General method for the arylation reactions: general procedure A: For a typical reaction, (NHC)AuCl, 2 equiv of the arylboronic acid, 2 equiv of Cs2CO3, and a magnetic stirring bar were added to a 10 mL reactor vial. After exchanging the air for nitrogen, isopropanol was added by syringe, the mixtures were triturated on a stirring plate for 3 minutes, and irradiated. The following settings were used for each experiment: Temperature = 50 °C, time = 20 min, initial power level = 25 W. The initial power setting listed for each reaction was maintained until the desired temperature was reached. The power was then reduced for the remainder of the reaction to maintain the temperature. The reaction time listed is the total irradiation time (no ramping periods). Note: High initial high levels of microwave power (to rapidly heat the sample) lead to significant decomposition (gold metal). After cooling to room temperature, the volatiles were removed, and the title compounds were purified by column chromatography (basic alumina). The arylgold compounds were dissolved in CH2Cl2 and dried over molecular sieves. After filtration, they were dried under vacuum to afford white powders.

Preparation of (IMes)Au(4-C6H4t-Bu) (4): General procedure A was followed with (IMes)AuCl (0.20 g, 0.37 mmol), 4-tert-butylphenylboronic acid (0.135 g, 0.76 mmol), cesium carbonate (0.24 g, 0.74 mmol), and isopropanol (1.5 mL). Chromatography: basic alumina (37.5 g), gradient hexane/THF (90:10–50:50), Rf 0.60 (hexane/THF 50:50), yield = 0.18 g of a white powder (76.1%). HRMS: [M + Na]+ calcd for C31H37AuN2Na, 657.2520; found, 657.2509. Spectral data: 1H NMR (CDCl3, 25 °C) δ 7.07 (s, 4H, Ar-H), 7.04 (s, 2H, =CH), 6.98 (br s, 4H, Ar-H), 2.34 (s, 6H, -Me), 2.16 (s, 12H, -Me), 1.19 (s, 9H, -Me); 13C{1H} NMR (CDCl3, 25 °C) δ 196.0 (s, carbene C), 165.4 (s, quat), 146.6 (s, quat), 139.9 (s, Ar-CH), 139.0 (s, quat), 135.4 (s, quat), 134.9 (s, quat), 129.2 (s, Ar-CH), 123.6 (s, Ar-CH), 121.7 (s, =CH), 34.0 (s, quat), 31.4 (s, -CMe3), 21.1 (s, -Me), 18.0 (s, -Me).

General method for the catalyst screening reactions: microwave and conventional heating: general procedure B: A reactor vial (10 mL) was charged with the LAuAr species (19, 0.014 mmol), alkyne (0.28 mmol), phenol (0.56 mmol), and a magnetic stirring bar. After exchanging the air for nitrogen, the samples were irradiated in a focused microwave reactor or heated in an oil bath. For the reactions carried out in the microwave reactor, the initial power setting listed for each reaction was maintained until the desired temperature was reached. No ramping periods were used in these reactions; thus, the reaction time listed is the total irradiation time (not the time at the desired temperature). After cooling, CDCl3 was added to the reaction mixtures until homogeneous solutions were obtained (≈2 mL). Anisole (internal standard, 0.28 mmol) was added to the solutions and the extent of each reaction was determined by 1H NMR spectroscopy.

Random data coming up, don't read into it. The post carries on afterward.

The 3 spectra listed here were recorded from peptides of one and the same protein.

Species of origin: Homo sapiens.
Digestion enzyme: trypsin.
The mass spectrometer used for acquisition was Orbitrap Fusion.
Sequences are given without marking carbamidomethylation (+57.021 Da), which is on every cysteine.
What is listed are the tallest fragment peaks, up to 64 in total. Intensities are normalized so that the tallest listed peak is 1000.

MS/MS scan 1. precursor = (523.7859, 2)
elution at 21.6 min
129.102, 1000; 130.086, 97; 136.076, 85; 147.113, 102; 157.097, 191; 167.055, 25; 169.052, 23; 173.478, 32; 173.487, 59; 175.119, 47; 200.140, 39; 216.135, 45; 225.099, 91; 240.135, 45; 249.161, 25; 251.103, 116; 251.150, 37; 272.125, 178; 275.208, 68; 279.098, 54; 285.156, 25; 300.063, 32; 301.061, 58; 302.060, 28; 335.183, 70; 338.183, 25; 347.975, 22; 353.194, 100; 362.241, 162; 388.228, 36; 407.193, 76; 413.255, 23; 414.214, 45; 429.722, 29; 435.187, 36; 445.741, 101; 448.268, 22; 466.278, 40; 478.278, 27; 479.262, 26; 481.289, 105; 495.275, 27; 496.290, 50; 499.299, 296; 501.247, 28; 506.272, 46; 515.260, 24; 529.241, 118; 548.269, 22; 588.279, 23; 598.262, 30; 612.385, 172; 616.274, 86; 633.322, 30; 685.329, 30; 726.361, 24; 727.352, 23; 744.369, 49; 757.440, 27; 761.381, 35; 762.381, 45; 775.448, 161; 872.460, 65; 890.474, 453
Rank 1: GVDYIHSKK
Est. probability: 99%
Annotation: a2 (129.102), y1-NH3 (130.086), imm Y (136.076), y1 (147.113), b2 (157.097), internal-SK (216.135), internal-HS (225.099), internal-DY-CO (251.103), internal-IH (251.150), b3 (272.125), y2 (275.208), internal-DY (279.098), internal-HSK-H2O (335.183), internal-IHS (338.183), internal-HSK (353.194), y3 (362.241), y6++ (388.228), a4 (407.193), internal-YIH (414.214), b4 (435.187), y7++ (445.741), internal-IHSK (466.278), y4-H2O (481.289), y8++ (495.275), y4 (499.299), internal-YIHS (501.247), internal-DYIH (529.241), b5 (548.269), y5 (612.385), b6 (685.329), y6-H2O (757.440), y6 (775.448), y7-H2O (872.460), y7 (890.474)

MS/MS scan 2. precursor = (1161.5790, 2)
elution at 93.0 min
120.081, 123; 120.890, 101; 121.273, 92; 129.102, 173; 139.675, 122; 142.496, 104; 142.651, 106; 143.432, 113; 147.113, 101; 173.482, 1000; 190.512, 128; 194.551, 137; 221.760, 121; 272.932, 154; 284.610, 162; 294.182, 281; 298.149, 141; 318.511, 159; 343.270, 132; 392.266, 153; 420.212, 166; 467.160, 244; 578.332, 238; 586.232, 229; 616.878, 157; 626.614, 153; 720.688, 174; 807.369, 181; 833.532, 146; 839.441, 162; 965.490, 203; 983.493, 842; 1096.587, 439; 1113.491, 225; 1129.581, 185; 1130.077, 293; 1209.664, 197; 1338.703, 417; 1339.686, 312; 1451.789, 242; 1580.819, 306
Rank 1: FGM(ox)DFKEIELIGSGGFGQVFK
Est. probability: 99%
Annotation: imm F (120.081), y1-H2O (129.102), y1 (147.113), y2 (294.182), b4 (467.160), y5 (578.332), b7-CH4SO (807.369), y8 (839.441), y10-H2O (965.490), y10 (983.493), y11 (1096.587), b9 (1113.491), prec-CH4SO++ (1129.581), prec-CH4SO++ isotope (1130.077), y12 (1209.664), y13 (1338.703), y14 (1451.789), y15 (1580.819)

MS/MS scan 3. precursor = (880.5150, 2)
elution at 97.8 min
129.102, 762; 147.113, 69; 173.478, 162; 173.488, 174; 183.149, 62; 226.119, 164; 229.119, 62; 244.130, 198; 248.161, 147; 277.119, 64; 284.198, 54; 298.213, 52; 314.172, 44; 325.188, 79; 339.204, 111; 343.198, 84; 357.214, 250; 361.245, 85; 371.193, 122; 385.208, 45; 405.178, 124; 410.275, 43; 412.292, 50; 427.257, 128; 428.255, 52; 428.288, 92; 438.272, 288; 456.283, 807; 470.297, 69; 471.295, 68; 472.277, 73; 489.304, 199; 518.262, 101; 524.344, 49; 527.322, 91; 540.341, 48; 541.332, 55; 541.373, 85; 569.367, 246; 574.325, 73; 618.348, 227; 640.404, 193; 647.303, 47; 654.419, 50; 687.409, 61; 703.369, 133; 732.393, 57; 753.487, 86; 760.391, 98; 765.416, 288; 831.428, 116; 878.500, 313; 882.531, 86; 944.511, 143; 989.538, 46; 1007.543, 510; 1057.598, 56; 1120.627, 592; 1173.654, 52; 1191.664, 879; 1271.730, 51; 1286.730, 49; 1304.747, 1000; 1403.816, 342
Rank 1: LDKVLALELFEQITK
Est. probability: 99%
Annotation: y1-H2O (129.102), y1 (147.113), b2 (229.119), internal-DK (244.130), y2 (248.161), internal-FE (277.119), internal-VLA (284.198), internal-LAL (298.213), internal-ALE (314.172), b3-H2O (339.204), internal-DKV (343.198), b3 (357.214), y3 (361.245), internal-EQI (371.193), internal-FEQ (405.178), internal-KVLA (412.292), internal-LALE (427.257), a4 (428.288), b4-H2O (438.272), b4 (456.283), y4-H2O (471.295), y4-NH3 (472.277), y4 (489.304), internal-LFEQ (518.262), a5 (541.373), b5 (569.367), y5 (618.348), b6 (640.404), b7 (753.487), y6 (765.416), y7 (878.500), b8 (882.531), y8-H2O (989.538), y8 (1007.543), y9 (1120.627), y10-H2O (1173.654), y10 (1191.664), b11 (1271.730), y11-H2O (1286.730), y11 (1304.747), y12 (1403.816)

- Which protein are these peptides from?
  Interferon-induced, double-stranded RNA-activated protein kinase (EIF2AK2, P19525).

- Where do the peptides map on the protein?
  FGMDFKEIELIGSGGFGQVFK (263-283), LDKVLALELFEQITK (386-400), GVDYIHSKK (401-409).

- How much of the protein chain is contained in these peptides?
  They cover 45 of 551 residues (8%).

Isolation of the vinyl ethers: The synthesis of the vinyl ethers was carried out following the same general procedure from the catalyst screening reactions using either 1 or 7 as the catalyst. Once cooled, the vinyl ethers were purified by column chromatography, dried using molecular sieves (hexane/EtOAc solution), and isolated as oils or powders following removal of the volatiles.

Preparation of 4-[[(1Z)-1-butyl-1-hexen-1-yl]oxy]nitrobenzene (16): General procedure B was followed (microwave heating) with 1 (0.0088 g, 0.014 mmol), 5-decyne (50.6 μL, 0.28 mmol), and 4-nitrophenol (0.078 g, 0.56 mmol). Temperature = 130 °C, time = 20 min, initial power level = 50 W. Chromatography: silica gel (19.1 g), gradient hexane/EtOAc (100:0–60:40). Rf 0.67 (hexane/EtOAc 95:5), yield = 0.068 g of a colorless oil (87%). HRMS: [M + H]+ calcd for C16H24NO3, 278.1758; found, 278.1748. Spectral data: 1H NMR (CDCl3, 25 °C) δ 8.19 (AA'BB', 2H, Ar-H), 6.99 (AA'BB', 2H, Ar-H), 5.12 (t, J = 7.2, 1H, =CH-), 2.15 (t, J = 7.8, 2H, -CH2-), 1.93 (q, J = 7.2, 2H, -CH2-), 1.47 (m, 2H, -CH2-), 1.34–1.25 (m, 6H, -CH2-), 0.89 (t, J = 7.2, 3H, -Me), 0.84 (t, J = 6.8, 3H, -Me); 13C{1H} NMR (CDCl3, 25 °C) δ 162.3 (s, quat), 150.0 (s, quat), 141.9 (s, quat), 126.0 (s, Ar-CH), 117.5 (s, =CH-), 115.5 (s, Ar-CH), 32.2 (s, -CH2-), 31.3 (s, -CH2-), 28.9 (s, -CH2-), 24.9 (s, -CH2-), 22.3 (s, -CH2-), 22.1 (s, -CH2-), 13.8 (s, -Me).

Supporting Information

Supporting Information File 1: Detailed synthetic procedures for the synthesis of the arylgold compounds and vinyl ethers as well as NMR spectra for all new compounds.
Format: PDF Size: 1.8 MB Download


The authors thank the National Science Foundation for the funds to purchase the NMR spectrometer (CHE-0521108) and Bucknell University for an Undergraduate Research Fellowship (E.J.M.). Acknowledgment is made to the donors of the American Chemical Society Petroleum Research Fund for support of this research (51819-UR1 to R. A. S.). The authors thank Professor David Rovnyak and Brian Breczinski for helpful discussions on NMR spectroscopy.